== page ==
By Agence France-Presse
Estonians vote Sunday in a general election with the center-left coalition dueling its traditional liberal rivals and a surging far-right party buoyed by a backlash from mostly rural voters in the Baltic eurozone state.
The lacklustrercampaign has focused on bread and butter issues like taxation and public spending, as well as tensions over Russian language education for Estonia’s sizeable Russian minority and the rural-urban divide.
Nearly 40 percent of the 880,690 eligible voters have used e-voting in advanced polling, with officials confident the online system can withstand any attempted meddling.
A poll collating e-voters and those intent on using paper ballots on Sunday suggests a tight race.
Prime Minister Juri Ratas’s centrist Centre party scored 24.5 percent support, narrowly trailing the liberal Reform party led by former MEP Kaja Kallas with 26.6 percent, according to pollster Kantar Emor.
Promising to slash income and excise taxes and pushing anti-immigration rhetoric, the far-right EKRE stands to more than double its support to 17.3 percent, but could struggle to find coalition partners.
With 5-6 parties expected to enter the 101-seat parliament, the splintered outcome will make for tricky coalition building.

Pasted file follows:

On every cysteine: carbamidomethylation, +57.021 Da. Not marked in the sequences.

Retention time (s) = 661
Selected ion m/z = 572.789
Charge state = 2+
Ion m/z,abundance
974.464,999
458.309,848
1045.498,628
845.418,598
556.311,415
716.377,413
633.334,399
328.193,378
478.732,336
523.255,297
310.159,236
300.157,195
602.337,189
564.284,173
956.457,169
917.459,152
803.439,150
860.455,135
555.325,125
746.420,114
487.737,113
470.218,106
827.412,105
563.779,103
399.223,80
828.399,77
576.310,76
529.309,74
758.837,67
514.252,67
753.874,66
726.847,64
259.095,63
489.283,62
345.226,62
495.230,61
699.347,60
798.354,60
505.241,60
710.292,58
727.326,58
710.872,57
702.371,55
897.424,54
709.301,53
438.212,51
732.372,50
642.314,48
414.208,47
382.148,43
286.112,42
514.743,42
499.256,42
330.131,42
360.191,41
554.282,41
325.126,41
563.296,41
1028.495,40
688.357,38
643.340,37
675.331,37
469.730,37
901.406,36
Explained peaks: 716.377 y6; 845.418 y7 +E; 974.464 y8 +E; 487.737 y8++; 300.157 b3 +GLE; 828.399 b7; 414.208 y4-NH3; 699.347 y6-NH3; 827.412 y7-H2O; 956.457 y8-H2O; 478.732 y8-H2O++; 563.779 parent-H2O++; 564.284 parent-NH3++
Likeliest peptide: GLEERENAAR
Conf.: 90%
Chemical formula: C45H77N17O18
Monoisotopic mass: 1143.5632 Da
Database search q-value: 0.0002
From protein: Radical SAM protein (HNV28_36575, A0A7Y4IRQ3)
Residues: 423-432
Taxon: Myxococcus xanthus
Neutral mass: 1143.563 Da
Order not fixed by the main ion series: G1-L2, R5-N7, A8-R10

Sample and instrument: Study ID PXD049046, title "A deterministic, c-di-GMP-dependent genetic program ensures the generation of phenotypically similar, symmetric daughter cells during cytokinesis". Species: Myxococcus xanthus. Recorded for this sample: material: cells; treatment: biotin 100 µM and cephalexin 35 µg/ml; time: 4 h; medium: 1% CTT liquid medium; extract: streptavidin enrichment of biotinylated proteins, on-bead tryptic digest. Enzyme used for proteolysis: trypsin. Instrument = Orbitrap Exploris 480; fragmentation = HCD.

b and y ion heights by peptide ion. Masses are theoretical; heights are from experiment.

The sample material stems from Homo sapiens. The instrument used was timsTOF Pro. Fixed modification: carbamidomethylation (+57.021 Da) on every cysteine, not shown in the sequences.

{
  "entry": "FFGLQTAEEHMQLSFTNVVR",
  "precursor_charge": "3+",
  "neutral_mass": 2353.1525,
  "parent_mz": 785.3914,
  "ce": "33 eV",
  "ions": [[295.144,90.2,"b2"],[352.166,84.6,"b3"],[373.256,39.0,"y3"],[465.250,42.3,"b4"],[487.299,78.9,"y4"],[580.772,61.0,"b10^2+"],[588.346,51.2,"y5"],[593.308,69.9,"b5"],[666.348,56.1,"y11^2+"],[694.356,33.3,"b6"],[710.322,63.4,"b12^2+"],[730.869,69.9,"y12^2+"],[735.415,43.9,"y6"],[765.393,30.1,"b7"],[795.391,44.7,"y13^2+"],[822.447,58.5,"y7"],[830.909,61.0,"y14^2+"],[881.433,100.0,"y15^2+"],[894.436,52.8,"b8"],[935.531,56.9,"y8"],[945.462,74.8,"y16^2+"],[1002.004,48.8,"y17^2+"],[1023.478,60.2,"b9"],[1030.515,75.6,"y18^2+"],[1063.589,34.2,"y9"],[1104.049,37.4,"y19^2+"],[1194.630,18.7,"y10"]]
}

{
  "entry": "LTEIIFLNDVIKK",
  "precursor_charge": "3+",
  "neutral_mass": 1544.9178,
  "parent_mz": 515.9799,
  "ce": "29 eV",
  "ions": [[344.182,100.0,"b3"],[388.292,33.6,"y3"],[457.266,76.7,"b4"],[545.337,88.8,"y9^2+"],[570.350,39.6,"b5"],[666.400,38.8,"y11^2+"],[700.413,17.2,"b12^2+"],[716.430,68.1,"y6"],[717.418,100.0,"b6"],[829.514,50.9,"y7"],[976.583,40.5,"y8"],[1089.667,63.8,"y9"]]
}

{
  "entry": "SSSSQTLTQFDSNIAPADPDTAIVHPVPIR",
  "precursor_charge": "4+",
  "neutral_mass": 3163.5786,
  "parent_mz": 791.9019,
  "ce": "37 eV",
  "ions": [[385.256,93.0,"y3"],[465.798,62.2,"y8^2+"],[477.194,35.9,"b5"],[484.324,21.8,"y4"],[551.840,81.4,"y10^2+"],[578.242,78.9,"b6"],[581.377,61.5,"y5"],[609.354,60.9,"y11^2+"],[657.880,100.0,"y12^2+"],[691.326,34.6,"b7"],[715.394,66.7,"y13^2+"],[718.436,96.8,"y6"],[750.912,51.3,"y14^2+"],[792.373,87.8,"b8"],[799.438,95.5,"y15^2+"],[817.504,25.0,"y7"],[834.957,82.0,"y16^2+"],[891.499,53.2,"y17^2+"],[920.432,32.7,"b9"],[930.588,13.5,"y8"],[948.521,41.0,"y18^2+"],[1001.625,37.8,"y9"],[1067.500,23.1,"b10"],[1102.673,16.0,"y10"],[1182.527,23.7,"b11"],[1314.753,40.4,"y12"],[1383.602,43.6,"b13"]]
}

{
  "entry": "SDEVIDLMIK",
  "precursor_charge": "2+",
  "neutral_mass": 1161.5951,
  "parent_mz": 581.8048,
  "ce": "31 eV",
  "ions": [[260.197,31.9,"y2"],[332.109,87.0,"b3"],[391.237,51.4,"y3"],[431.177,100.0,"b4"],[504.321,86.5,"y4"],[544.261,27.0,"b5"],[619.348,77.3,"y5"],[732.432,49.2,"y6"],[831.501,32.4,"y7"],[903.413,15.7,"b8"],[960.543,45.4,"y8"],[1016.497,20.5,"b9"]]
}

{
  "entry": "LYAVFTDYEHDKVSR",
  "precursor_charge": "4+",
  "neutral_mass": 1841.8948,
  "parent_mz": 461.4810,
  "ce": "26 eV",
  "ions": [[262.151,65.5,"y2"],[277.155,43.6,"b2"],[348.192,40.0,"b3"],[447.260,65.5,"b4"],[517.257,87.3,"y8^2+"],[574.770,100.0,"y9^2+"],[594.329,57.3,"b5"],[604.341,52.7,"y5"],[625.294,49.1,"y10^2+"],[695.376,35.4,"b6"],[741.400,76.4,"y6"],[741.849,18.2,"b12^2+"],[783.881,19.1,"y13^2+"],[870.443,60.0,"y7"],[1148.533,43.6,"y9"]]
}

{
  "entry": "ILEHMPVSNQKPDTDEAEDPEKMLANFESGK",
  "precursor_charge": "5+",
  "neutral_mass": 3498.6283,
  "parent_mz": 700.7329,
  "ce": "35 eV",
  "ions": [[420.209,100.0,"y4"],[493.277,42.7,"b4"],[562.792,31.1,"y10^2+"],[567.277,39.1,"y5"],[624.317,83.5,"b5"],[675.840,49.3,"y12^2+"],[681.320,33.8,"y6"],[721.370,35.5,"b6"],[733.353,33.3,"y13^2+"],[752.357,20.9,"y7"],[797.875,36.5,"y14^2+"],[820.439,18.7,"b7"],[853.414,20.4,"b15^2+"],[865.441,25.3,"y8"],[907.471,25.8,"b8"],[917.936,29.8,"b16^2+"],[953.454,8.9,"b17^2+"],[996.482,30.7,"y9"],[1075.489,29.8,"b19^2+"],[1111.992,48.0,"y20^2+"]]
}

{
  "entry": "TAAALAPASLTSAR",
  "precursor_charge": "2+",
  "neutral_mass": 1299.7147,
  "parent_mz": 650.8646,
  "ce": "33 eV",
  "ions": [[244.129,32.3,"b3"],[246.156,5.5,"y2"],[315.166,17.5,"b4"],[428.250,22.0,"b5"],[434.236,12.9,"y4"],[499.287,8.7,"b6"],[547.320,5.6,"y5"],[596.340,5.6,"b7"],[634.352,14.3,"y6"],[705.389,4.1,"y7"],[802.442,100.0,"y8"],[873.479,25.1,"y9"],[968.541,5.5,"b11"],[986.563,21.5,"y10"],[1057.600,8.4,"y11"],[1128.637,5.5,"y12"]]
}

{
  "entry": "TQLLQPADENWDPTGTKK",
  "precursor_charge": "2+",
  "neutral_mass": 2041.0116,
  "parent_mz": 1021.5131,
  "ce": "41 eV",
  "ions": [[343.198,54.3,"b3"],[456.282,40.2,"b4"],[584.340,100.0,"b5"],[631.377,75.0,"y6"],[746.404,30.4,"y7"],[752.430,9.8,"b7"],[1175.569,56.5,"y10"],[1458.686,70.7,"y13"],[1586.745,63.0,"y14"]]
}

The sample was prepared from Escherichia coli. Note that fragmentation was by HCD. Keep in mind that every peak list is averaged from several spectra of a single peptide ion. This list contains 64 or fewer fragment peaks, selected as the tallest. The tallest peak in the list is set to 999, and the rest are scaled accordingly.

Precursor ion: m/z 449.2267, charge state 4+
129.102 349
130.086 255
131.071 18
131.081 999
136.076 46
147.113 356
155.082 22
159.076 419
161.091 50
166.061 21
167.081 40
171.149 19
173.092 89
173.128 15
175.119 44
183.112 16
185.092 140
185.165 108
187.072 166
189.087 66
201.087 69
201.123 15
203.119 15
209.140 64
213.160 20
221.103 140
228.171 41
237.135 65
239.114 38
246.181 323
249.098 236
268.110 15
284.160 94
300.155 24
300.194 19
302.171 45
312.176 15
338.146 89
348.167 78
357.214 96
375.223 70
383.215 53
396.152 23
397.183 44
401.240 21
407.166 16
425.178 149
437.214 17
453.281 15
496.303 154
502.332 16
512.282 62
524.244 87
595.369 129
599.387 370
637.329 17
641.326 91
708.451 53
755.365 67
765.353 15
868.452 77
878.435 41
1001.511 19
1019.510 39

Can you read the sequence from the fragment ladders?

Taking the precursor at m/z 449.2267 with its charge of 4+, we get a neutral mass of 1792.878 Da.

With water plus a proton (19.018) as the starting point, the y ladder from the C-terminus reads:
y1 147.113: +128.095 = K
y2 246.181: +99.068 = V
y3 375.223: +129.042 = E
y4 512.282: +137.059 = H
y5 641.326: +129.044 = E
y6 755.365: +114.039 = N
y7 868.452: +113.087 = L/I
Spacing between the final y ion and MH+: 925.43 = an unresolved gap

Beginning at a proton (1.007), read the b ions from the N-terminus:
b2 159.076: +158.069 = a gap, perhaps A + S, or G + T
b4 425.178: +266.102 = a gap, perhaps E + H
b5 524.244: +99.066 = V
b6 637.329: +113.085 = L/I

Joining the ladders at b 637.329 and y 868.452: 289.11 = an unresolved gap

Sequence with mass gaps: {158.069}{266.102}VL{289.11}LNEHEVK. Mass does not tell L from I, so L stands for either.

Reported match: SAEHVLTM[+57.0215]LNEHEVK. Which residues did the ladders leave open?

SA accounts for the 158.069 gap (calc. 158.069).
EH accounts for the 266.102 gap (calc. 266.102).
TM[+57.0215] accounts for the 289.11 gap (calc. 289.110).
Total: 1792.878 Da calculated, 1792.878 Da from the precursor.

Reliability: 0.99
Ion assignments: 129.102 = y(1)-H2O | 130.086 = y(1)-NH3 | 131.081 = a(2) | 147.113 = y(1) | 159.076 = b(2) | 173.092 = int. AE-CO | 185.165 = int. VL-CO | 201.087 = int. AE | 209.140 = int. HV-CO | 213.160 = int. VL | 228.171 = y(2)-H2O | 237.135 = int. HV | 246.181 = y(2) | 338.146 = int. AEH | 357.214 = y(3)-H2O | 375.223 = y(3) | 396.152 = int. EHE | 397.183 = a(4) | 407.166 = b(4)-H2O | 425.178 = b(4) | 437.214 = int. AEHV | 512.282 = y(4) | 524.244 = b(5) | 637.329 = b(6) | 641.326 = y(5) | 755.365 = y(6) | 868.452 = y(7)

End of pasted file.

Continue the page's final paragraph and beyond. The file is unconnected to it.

Tax breaks, wage hikes
Traditional rivals, Centre and Reform have alternated in government and even governed together over the nearly three decades since Estonia broke free from the crumbling Soviet Union.
Both strongly support Estonai’s EU and NATO membership and have favoured austerity to keep spending in check, giving the country the eurozone’s lowest debt-to-GDP ratio.
Centre has vowed to hike pensions by 8.4 percent and to replace Estonia’s 20 percent flat income tax and 21 percent corporate tax with a progressive system to boost state revenue.
Nixing a progressive tax, business-friendly Reform instead wants to raise the tax-free monthly minimum and lower unemployment insurance premiums to aid job creation.
Joblessness hovers at just under five percent while economic growth is expected to slow to 2.7 percent this year, from the 3.9 percent in 2018.
Calling existing taxes “difficult to cope with”, Marilyn, a small business owner from Tallinn who declined to give her surname, told AFP that Reform’s proposed tax breaks get her vote.
Alexander, a Russian-speaking factory worker, wants pension and salary hikes.
“It’s impossible to survive with the minimum wage,” he told AFP in Tallinn, referring to Estonia’s 540 euro ($615) monthly minimum.